Sky News has learnt that the Investor Forum has been asked by major institutional investors to engage with the bank’s board on a series of key questions that will define its future.
City sources said this weekend that the Forum, which is run by Andy Griffiths and chaired by Simon Fraser (himself a former Barclays director), had written to the lender to raise a number of concerns in recent weeks.
The disclosure of the forum’s interaction with Barclays comes just four days before the bank’s shareholders vote at its annual general meeting on whether to hand Edward Bramson, an activist investor, a boardroom seat.
Mr Bramson, whose Sherborne Investors vehicle owns just over 5% of Barclays, is expected to lose the ballot by a wide margin, but is likely to persist with his efforts to persuade the company to shrink the most capital-hungry trading operations in its investment bank.
He has argued that Barclays’ mid-ranking position in many investment banking products has left it hamstrung by a high cost base and unable to produce the returns for investors which make tying up so much capital justifiable.
Barclays’ retort has been fierce, suggesting that Mr Bramson’s thesis is riddled with errors and that it is taking the necessary steps to improve returns in its wholesale business.
The debate between them echoes one that has been raging in the City for many years, and goes to the heart of whether Britain will be able to boast a global investment bank of its own in the years to come.
A source close to one member of the Investor Forum said its decision to engage with Barclays was highly significant.
It reflected, they said, the frustrations that many shareholders continued to feel with a company that had endured a decade of tumult since the financial crisis, despite the fact that it was not directly bailed out by the government.
The forum rarely comments directly on its corporate interventions, usually disclosing them only in its annual report.
One insider said Barclays “needs to convince investors that it can address the issues in front of it and not just focus all its efforts to repel the approach [from Mr Bramson]”.
“It has taken too long to get to this point, hence the frustration that they feel.”
This week’s AGM comes at a crucial time for Barclays for several reasons, with veteran investment banker Nigel Higgins about to replace John McFarlane as its chairman.
Shareholders have detected Mr Higgins’s influence already, with the departure of several board members announced amid plans to shake up its crop of directors.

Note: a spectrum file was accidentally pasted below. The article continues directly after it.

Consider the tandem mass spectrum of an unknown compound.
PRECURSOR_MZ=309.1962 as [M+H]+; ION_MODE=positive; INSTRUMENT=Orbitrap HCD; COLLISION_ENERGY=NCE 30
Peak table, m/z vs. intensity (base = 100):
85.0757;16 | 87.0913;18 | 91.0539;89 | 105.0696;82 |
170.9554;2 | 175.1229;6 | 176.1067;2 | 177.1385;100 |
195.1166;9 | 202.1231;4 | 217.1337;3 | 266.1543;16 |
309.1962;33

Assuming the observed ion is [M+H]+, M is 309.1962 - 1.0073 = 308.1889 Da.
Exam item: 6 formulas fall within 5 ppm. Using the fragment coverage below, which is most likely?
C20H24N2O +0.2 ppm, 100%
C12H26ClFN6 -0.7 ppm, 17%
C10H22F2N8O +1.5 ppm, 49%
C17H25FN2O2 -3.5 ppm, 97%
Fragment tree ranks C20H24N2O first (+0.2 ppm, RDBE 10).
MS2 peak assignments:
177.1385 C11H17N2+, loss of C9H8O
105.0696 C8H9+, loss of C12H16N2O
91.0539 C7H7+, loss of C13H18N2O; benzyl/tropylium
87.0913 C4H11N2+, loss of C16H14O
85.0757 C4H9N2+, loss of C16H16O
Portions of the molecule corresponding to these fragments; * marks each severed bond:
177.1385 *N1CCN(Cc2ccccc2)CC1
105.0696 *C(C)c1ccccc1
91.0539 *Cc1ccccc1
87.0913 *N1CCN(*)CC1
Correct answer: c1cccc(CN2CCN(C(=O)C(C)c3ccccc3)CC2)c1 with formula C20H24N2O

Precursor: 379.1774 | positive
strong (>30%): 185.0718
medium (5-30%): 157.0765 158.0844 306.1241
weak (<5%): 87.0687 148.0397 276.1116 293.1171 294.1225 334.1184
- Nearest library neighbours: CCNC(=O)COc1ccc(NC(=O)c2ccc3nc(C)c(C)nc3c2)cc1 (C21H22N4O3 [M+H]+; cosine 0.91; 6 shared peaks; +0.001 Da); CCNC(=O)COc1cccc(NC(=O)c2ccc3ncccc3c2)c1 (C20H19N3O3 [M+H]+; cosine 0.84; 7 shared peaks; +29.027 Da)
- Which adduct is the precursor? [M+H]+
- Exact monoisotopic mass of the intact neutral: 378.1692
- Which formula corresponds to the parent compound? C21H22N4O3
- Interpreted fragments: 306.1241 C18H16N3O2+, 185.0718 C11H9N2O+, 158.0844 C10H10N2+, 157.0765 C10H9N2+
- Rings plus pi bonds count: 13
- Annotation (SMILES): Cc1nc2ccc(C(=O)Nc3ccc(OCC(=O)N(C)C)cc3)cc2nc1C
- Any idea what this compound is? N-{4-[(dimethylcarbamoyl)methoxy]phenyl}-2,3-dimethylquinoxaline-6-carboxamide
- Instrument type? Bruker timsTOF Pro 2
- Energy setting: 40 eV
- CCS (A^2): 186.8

The company’s chief executive, Jes Staley, has also announced an overhaul of his executive team, including the departure of his investment banking boss, Tim Throsby, after little more than two years.
Last week’s first-quarter results presented a mixed picture, with Mr Staley insistent that it had outperformed Wall Street rivals.
Nevertheless, there remain scant signs of a sustained upturn in its investment bank’s performance, particularly during a period of anaemic corporate activity in its home UK market.
That has left Barclays’ shares trading at just 161p, giving the bank a market capitalisation of close to £28bn.
When he was named as its chairman in 2014,? Mr McFarlane pledged to double the value of the shares, which then stood at around 260p.
Many investors believe he harboured a desire to break the group up completely and merge its investment bank with Standard Chartered, the emerging markets-focused lender which is listed in London.
Fund managers have continued to express dismay about issues such as pay at Barclays, and have been urged by one proxy adviser to oppose the bank’s remuneration report this week.
The Investor Forum was established following a review commissioned by Sir Vince Cable, the former business secretary and now leader of the Liberal Democrats.
Since it was set up three years ago, it has engaged with companies such as Sports Direct International and Worldpay during periods of concern about corporate governance or broader business performance.
While it has no formal powers, the forum’s members are among the world’s most influential investors.
Its directors include leading fund managers, governance experts and corporate figures such as Sir Peter Gershon, the chairman of National Grid.
The forum’s most striking success to date was its role in forcing Unilever, the consumer goods giant behind Dove and Magnum, to ditch a plan to scrap its British headquarters.
A source at one institutional investor said that Barclays represented a situation “as big as Unilever in terms of investor appetite for the board to find a constructive solution”.
Barclays said on Sunday: “We engage positively with all our major shareholders.”
The forum declined to comment.